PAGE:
The pandemic forced many people to acknowledge our shared vulnerability. Ó Tuama believes that these human impulses helped “Poetry Unbound” to explode during COVID. In their loneliness, and surrounded by grief, people sought solace in brief encounters with poetry. “We are pattern-seeking, meaning-making creatures, us humans,” he told me. “There was, perhaps, something of pattern and meaning in the simplicity of the podcast that seemed to connect with people, particularly during the unpredictability and chaos of the first year of COVID.” The idea to compile these poems and essays into a book came from Jamie Byng, the publisher of Canongate Books, who, it turned out, was an avid listener. “Jamie e-mailed, and then e-mailed again, and then texted. I thought I was being spammed,” Ó Tuama said. “And there he was, chasing me.”

For the book, Ó Tuama selected a range of the popular poems that spanned the podcast’s six seasons, including work by Ada Limón, Layli Long Soldier, Tracy K. Smith, Natasha Trethewey, Ilya Kaminsky, Christian Wiman, Kaveh Akbar. In “Wonder Woman,” Limón’s speaker accepts the ravages of an unnamed illness: “Standing at the swell of the muddy Mississippi / after the urgent care doctor had just said, Well / sometimes shit happens.” In Smith’s, the speaker imagines a lover’s fumbling hands, in childhood, “Learning to maneuver a pencil or struggling / To fasten a coat.” Others explore injustice, or the voices of those on the margins. Trethewey’s “Miscegenation” considers laws that banned interracial marriages, including that of her parents. Alongside them, Ó Tuama offers reflections that include sometimes embarrassing or painful personal anecdotes. “I have a habit, when I’m feeling awkward or self-conscious, of running a sharp edge of a fingernail along the thin skin of my thumb,” he writes. These little confessions often dissolve into aphorism. “If a person is a complex being with many stories, then perhaps poetry should be too,” he writes.

Ó Tuama has become a shepherd in the shambolic tradition of contemporary spirituality, treating poetry as a form of agnostic prayer. “My interest in prayer is where it comes from, not where it’s going,” he told me. “The heart, rather than God.” Poetry, for him, is the language the heart speaks not when it reaches for some externalized divinity but when it seeks to understand itself. “Not all prayers name the god they turn towards,” he writes. In their search for meaning, he believes, poems access the world of the spirit. At the bookstore, Ó Tuama read from his book in front of a rapt audience. “What kind of prayer could ever be trusted without evidence of a free tongue?” he said, reciting a line from a poem by No‘u Revilla, a poet and scholar born on Maui. Then he gleefully repeated the words “free” and “tongue,” trying out their sounds.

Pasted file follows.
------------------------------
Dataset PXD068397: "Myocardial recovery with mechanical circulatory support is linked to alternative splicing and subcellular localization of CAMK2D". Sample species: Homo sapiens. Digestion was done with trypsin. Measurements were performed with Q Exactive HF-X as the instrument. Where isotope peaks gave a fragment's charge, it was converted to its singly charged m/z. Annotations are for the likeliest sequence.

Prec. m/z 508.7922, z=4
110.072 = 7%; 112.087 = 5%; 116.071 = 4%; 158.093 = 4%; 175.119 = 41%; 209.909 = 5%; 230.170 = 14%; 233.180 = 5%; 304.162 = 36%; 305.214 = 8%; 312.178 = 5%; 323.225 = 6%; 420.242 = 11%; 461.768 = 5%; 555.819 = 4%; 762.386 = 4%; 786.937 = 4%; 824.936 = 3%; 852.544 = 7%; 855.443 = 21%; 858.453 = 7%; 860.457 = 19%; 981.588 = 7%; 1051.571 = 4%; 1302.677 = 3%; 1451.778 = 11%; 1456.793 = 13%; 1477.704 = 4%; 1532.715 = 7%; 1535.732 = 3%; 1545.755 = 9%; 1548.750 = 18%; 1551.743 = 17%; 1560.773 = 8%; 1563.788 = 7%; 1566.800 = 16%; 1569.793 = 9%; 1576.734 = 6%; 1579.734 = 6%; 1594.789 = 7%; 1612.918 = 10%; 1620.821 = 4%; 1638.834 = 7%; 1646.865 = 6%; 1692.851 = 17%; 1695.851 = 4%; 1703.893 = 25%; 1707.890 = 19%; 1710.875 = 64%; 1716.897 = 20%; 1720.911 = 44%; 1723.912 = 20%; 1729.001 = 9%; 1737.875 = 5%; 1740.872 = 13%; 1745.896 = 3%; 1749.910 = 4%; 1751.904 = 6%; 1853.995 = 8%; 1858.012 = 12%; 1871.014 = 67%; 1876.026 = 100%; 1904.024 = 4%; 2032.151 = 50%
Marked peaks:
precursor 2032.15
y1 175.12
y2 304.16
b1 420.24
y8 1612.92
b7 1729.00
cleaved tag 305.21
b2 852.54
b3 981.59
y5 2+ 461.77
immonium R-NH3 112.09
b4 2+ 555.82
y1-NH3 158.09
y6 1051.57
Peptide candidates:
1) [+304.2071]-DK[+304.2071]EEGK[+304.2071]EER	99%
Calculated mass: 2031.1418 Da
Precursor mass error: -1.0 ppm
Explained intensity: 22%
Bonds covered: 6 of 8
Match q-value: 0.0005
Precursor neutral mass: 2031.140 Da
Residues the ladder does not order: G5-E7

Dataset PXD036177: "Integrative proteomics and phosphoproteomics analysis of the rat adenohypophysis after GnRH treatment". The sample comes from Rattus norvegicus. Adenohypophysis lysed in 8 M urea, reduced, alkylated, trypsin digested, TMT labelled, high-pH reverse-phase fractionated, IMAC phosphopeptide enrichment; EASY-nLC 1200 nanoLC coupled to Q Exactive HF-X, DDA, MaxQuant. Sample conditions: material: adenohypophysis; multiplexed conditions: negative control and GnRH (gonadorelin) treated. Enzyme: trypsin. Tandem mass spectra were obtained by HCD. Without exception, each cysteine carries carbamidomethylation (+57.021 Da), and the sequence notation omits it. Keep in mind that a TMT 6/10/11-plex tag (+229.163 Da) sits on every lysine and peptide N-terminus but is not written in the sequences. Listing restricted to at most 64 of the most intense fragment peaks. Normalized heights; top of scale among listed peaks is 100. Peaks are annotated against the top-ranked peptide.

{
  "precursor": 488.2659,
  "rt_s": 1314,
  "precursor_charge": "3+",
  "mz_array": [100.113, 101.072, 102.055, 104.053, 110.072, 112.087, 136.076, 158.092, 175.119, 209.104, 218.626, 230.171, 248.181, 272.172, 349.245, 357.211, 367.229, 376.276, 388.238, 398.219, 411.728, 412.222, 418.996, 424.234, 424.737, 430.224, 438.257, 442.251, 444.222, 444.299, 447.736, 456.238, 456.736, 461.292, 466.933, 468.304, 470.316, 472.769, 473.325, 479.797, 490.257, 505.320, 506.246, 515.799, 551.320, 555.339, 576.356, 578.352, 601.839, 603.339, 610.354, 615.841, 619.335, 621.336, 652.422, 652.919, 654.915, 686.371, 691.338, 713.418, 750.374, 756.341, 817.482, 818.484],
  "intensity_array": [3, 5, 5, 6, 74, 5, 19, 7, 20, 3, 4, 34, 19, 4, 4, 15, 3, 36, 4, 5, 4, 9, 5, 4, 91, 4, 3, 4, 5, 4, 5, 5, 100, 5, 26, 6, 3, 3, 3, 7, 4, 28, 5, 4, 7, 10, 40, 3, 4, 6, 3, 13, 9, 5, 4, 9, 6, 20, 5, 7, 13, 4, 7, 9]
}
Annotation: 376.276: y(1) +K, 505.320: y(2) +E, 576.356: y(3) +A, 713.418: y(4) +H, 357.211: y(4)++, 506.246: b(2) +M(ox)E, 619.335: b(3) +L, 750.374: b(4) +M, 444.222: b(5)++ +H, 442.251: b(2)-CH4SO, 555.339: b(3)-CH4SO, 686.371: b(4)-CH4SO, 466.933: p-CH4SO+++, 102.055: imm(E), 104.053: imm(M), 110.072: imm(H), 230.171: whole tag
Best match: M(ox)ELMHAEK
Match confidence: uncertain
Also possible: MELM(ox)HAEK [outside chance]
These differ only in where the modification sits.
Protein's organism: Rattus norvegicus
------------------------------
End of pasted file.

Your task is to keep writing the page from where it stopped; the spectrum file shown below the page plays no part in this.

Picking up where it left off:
Ó Tuama has a plainspoken approach to poetry, and insists, rather fiercely, that discussing poems can be matter-of-fact. Poetry, he argues, isn’t some rarefied calling for the élite; its true nature is raw, and it is no less accomplished when it is closer to folk forms than to those that float down from the ivory tower. Most of the poems he has selected for his book have political themes. “It has never occurred to me that poetry and politics aren’t engaged with one another,” he told me.

Ó Tuama grew up in County Cork, Ireland, during the seventies and eighties. “I didn’t have any money for fancy schools,” Ó Tuama told me. “I just had an ordinary Irish education.” In his community, poetry was treated as a medium for humor, culture, and history, not simply as an object of study for the privileged. By the age of nine, Ó Tuama was learning by heart some seventy poems a year, in English and in Irish. Many of the poems he learned were by old Irish bards who spoke about the land and its creatures; he told me that he believes they were really about mourning these places’ loss during British occupation. Other poems, such as those by Patrick Kavanagh, are funny, tragic, self-deprecating, and dark all at once. In “Epic,” Kavanagh writes, “I have lived in important places, times / When great events were decided; who owned / That half a rood of rock, a no-man’s land / Surrounded by our pitchfork-armed claims.” Ó Tuama told me, “They’re describing this loved piece of land or this loved animal, but actually they’re also describing what it’s like to have it taken from you through colonization.”